Merge sort

Posted By on September 2, 2014

Merge-sort is based on the divide-and-conquer paradigm. It involves the following three steps:

• Divide the array into two (or more) subarrays
• Sort each subarray (Conquer)
• Merge them into one (in a smart way!)

Example. Consider the following array of numbers

`27  10  12  25  34  16  15  31`

divide it into two parts

`27  10  12  25            34  16  15  31`

divide each part into two parts

`27  10            12  25            34  16            15  31`

divide each part into two parts

`27       10       12       25       34       16       15       31`

merge (cleverly-!) parts

`10  27            12  25            16  34            15  31`

merge parts

`10  12  25  27                 15  16  31  34`

merge parts into one

`10  12  15  16  25  27  31  34`

How do we merge two sorted subarrays? We define three references at the front of each array.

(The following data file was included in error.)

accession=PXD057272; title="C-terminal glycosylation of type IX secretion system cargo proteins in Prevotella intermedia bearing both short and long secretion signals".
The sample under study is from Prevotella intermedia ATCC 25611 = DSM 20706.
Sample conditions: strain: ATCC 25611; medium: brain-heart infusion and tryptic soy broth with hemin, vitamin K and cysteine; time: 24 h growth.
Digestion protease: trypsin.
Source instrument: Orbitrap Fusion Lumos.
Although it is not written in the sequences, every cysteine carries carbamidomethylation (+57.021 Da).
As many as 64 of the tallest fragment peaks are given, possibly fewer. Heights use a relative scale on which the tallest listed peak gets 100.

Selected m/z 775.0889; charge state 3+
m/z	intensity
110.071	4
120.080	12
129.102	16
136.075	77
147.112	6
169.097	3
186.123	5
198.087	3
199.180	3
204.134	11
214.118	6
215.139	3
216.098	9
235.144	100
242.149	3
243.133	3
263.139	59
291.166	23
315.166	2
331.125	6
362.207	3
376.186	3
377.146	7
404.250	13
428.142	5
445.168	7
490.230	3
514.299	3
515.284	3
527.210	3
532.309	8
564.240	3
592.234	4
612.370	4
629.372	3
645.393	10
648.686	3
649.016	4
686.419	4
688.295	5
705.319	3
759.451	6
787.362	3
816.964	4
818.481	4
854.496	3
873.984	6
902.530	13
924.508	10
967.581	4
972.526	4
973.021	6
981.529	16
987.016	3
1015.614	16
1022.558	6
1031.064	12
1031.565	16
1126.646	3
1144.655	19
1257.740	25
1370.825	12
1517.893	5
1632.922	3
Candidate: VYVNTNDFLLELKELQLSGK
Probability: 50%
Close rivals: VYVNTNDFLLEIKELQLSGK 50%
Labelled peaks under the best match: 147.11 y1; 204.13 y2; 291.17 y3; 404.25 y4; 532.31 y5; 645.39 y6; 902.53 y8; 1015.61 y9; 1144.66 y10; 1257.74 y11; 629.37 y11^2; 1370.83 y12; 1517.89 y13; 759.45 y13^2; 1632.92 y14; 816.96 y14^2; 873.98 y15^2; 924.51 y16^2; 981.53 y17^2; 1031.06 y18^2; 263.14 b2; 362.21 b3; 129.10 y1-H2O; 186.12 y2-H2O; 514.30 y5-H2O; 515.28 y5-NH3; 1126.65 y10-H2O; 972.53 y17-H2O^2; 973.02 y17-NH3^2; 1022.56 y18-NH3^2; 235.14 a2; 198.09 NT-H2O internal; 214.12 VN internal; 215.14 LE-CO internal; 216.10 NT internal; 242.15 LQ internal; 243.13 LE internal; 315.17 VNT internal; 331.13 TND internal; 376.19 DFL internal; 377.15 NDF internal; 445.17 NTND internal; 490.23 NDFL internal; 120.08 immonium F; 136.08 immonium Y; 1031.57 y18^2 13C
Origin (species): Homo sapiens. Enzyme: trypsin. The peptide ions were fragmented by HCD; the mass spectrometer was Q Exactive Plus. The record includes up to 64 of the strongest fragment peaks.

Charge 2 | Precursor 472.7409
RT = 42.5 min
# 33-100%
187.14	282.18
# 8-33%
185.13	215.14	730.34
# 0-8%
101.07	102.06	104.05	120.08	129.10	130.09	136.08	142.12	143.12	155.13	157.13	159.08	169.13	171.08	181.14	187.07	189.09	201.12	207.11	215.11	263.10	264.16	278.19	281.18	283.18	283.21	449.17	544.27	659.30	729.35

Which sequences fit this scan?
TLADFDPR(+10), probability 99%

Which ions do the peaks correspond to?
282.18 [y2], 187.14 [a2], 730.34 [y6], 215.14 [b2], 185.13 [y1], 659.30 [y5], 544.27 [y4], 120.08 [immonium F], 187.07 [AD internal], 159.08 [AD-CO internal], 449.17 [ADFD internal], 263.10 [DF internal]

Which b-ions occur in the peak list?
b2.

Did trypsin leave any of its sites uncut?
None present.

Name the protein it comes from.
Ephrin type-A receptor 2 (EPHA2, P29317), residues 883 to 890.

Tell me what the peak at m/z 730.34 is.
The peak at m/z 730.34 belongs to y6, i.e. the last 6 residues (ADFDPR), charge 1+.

We keep picking the smallest element and move it to a temporary array, incrementing the corresponding indices.

Complexity of Mergesort

Suppose T(n) is the number of comparisons needed to sort an array of n elements by the MergeSort algorithm. By splitting an array in two parts we reduced a problem to sorting two parts but smaller sizes, namely n/2. Each part can be sort in T(n/2). Finally, on the last step we perform n-1 comparisons to merge these two parts in one. All together, we have the following equation

` T(n) = 2*T(n/2) + n - 1 `

The solution to this equation is beyond the scope of this course. However I will give you a resoning using a binary tree. We visualize the mergesort dividing process as a tree

Posted by Akash Kurup

Founder and C.E.O, World4Engineers Educationist and Entrepreneur by passion. Orator and blogger by hobby

Website: http://world4engineers.com